On 2nd July 1941, spurred on by the German airborne capture of Crete and the Prime Minister’s urging, 11th Special Air Service Battalion was authorised to expand beyond the 1st Parachute Battalion to a brigade of four parachute battalions. There was agreement at the end of 1941 to expand airborne forces to division level.
Volunteers were called for on 31st August 1941 from all UK infantry units. The 2nd, 3rd and 4th Parachute Battalions in the process of forming up with an Air Troop RE were tasked to be ready for operations by the Spring of 1942.
The future potential of the new force was demonstrated by the successful capture by C Company of a recently formed 2nd Parachute Battalion of vital component parts from a German radar station at Bruneval in France in February 1942. This gained enormous favourable publicity.
In the Spring of 1942 a second Parachute Brigade was authorised and began to form in July with the 4th (from the 1st Brigade), the 5th (Scottish) Battalion and the 6th (Royal Welch) Parachute Battalions.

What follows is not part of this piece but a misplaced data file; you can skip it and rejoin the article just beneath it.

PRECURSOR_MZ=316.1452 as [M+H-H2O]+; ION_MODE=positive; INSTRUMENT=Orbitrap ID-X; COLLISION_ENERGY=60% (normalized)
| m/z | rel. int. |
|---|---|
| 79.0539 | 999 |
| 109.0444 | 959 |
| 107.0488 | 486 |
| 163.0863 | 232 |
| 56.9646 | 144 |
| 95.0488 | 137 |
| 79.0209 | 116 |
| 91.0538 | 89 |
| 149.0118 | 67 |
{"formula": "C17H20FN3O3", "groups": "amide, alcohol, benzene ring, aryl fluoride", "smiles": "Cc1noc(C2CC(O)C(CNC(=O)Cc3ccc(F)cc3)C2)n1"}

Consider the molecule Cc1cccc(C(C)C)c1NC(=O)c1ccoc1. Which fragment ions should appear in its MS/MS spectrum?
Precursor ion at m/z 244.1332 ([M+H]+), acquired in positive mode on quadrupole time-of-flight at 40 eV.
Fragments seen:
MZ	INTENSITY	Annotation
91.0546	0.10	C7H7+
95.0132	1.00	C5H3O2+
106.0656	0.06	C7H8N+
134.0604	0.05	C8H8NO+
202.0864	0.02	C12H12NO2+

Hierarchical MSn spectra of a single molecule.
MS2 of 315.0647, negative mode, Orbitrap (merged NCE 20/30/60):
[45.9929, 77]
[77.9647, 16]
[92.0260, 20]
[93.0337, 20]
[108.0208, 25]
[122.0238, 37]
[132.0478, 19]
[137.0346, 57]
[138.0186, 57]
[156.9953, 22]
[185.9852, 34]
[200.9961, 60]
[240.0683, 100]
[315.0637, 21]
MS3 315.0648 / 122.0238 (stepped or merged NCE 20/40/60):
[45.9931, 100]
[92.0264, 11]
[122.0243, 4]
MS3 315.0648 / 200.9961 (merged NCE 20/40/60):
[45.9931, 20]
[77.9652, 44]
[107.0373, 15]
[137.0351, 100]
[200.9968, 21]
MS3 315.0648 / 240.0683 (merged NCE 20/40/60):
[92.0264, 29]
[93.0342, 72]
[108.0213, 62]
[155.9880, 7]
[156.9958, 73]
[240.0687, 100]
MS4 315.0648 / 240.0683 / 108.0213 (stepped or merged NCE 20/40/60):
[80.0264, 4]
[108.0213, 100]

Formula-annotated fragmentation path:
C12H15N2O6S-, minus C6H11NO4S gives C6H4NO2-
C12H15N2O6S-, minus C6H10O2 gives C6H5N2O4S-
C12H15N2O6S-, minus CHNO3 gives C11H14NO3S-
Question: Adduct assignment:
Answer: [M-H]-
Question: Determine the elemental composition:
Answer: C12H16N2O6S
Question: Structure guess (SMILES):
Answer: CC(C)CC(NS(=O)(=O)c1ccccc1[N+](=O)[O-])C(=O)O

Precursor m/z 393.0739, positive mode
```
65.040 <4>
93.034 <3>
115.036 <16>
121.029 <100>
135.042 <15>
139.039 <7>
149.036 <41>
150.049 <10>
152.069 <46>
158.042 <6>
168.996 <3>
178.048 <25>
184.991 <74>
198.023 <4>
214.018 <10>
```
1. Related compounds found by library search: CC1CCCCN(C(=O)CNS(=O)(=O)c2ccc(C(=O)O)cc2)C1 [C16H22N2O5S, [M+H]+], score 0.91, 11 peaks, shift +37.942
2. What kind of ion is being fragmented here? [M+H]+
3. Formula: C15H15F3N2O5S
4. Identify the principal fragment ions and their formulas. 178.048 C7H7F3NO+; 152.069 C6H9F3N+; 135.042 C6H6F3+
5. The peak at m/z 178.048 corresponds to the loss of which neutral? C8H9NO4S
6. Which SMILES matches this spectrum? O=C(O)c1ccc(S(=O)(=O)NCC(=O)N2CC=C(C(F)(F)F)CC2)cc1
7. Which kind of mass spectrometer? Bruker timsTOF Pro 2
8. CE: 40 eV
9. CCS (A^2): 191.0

At the same time all the Parachute Battalions without a parent regiment or corps were grouped together on the 1st August 1942 into the Parachute Regiment, part of the newly established Army Air Corps. This also included the Glider Pilot Regiment in December.
By 1945 there were 21 parachute battalions raised in the UK and India.
After that the Regiment reduced to three Regular and three TA battalions from the fifties and sixties through to the Millennium. (This evolution can be followed on the Paradata chart).
Today the Parachute Regiment consists of three Regular battalions: 1, 2 and 3 PARA and 4 PARA(V).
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